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That Time of the Month

October 13, 2016

This may be the most “taboo” post we could write but it's something that needs to be discussed for two reasons. The first is so that females know they are not alone in this and secondly, for our male counterparts to get a better understanding of what we go through once a month. Yep, we’re going talk about our friend 'Flo' and her monthly visit.

 

I personally know when it’s coming, not because I track it and know my body or anything like most females do. I know because my whole demeanor changes. The week leading up I am quiet, reserved and don’t have any motivation to do anything but eat A LOT.

 

After I have gained 10 lbs. in chocolate and have cut myself off socially from the world, Flo comes to visit and I get hit with a brick wall in my stomach.  This makes me the most unpleasant person to be around, and who really wants to be around someone who is in so much pain they can’t walk?

 

Here’s some advice that I wish someone told me before I got into the business when it comes to the emotional/physical hurdles that come when you are menstruating.

 

1. Keep snacks handy.
You know the phrase HANGRY? Well that’s me x1000. I keep snacks in my desk just for a quick pick-me-up between meals so that I don’t turn into a monster. Some of my favorite snacks are Trail Mix (with chocolate chips of course), Quest Bars and popcorn.

 

2. Always be prepared.

I remember in my first year of work I unexpectedly started my cycle and it was back when I wore the stereotypical khaki pants and a polo. It was a disaster. I had a game that night and didn’t have a chance to go home and change. I ended up rocking a sweatshirt tied around my waist for an outdoor game in Florida. I looked ridiculous.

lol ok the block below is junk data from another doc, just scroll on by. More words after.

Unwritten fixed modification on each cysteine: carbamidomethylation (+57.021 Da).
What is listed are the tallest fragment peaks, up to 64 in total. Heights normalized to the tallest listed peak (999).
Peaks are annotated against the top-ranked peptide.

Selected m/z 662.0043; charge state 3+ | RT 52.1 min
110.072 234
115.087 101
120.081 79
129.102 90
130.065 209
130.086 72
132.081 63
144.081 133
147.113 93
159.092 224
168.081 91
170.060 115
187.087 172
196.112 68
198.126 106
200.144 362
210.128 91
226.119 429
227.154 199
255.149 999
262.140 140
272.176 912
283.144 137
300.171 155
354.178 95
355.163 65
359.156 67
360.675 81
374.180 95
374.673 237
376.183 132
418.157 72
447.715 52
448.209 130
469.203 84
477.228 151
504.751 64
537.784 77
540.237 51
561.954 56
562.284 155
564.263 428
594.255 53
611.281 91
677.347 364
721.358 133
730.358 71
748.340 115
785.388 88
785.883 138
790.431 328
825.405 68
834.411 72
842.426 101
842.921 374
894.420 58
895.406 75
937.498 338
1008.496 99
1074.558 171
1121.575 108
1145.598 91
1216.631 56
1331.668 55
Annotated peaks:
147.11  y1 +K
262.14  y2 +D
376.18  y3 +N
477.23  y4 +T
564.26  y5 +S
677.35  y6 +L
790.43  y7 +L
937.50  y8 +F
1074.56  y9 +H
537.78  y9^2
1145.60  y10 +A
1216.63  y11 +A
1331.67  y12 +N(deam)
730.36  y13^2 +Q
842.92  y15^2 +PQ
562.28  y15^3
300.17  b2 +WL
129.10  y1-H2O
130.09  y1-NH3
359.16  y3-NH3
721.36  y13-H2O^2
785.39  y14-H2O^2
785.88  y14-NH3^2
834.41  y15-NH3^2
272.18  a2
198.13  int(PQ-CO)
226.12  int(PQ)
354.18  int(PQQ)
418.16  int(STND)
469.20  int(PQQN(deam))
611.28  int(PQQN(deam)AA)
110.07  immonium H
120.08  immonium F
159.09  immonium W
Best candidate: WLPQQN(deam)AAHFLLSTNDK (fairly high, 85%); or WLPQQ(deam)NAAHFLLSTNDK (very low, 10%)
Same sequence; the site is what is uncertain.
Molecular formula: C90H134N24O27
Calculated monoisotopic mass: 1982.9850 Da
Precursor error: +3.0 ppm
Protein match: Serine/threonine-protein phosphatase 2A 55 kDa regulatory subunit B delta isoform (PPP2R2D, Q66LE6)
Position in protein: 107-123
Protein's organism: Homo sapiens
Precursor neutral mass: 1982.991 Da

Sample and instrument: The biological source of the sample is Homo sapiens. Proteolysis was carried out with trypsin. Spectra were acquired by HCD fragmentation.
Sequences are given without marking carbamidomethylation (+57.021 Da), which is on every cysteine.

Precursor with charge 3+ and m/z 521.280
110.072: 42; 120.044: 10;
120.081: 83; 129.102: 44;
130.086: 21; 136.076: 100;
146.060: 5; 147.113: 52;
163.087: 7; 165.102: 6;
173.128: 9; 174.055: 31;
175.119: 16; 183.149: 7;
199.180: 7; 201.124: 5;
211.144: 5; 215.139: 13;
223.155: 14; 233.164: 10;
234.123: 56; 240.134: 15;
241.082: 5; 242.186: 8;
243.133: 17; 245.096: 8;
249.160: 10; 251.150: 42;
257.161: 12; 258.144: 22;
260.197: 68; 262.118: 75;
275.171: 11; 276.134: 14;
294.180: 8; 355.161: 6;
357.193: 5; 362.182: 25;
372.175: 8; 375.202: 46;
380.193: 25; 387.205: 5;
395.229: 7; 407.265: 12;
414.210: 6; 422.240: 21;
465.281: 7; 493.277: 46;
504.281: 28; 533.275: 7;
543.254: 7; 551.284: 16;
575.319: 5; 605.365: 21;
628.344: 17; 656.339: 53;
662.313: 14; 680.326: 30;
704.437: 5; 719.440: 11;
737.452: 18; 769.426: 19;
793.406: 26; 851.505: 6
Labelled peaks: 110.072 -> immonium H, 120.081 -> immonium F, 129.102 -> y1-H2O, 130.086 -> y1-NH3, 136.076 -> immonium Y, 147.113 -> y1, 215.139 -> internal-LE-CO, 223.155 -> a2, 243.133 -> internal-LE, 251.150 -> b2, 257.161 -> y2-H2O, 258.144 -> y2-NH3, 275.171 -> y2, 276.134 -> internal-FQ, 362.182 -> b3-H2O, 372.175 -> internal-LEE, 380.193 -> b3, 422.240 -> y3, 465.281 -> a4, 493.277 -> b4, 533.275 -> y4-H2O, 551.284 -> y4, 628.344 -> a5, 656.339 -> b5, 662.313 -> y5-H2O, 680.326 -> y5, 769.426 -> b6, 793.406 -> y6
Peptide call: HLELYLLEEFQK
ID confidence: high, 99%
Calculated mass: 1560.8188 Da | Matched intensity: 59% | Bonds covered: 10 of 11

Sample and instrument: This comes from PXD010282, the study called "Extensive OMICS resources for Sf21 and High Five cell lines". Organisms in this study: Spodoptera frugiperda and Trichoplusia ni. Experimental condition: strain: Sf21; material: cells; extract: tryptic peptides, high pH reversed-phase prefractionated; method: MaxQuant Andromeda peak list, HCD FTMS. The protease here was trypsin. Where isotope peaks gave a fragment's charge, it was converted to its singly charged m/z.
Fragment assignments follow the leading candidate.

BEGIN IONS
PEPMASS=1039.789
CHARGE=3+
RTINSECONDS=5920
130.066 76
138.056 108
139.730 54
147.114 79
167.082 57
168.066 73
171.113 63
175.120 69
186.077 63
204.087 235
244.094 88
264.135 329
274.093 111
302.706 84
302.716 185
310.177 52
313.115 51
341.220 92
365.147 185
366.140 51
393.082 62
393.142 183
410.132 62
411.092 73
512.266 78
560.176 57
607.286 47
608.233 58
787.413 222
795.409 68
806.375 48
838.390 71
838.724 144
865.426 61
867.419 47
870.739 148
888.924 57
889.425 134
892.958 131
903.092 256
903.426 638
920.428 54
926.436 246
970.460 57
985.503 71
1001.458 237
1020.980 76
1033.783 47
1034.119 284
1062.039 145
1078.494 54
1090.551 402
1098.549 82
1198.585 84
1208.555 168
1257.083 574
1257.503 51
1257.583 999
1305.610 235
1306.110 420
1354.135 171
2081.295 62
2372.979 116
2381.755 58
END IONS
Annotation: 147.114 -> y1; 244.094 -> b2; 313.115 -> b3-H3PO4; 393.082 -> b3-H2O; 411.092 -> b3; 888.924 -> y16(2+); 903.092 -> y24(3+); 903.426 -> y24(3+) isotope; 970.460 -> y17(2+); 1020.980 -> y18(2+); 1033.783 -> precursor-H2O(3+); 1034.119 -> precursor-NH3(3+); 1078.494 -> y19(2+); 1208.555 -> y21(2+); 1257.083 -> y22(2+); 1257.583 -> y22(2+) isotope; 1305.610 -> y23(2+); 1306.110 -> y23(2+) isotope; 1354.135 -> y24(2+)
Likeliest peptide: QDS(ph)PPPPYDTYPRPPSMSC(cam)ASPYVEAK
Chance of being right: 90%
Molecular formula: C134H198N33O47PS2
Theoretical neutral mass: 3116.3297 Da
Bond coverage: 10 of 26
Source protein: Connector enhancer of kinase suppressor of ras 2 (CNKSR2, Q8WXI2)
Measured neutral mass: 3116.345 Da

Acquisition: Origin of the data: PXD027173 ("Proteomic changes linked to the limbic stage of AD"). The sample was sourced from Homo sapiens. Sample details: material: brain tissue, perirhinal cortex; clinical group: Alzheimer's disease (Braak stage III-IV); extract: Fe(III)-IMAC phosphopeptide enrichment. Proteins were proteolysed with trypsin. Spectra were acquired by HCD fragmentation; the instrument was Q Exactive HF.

3. If you won't be mad about it in five days, don’t be mad about it right now.

So this is something that I need to work on all the time. I get so emotional during my cycle sometimes and jump off the deep end and it’s usually uncontrollable. That’s when I step back and take a deep breath and think, "if this isn’t going to still upset me in a week, I need to shake it off right now."

 

4. Keep meds and a heating pad handy.

I always travel with a heating pad with my teams just in case. Last year I woke up in the hotel with cramps so bad that I couldn’t stand up because of the pain in my back. Thankfully my roommate for road trips is our athletic trainer, so she helped me. Since then I always make sure my heating pad is packed in my suitcase. The same goes for Midol or Ibuprofen.

 

5.  Smile.

Okay so this doesn’t have to be tied to that time of the month. But if you smile more, even when you are having a bad day or are in pain, it forces others to think you are okay. And hopefully in turn you will be okay.

 

6. Don't be embarrassed.

If you are suffering from horrible cramps or other PMS/cycle-related symptoms, don't feel bad. There are some days where you'll absolutely need to fight through the pain and discomfort, but there are moments when communication will be key. It might be difficult to tell your boss (especially a male boss) that you need to work from home for the afternoon or explain why you are crying for no reason (it happens!), but periods are a fact of life and they aren't anything you can control.

 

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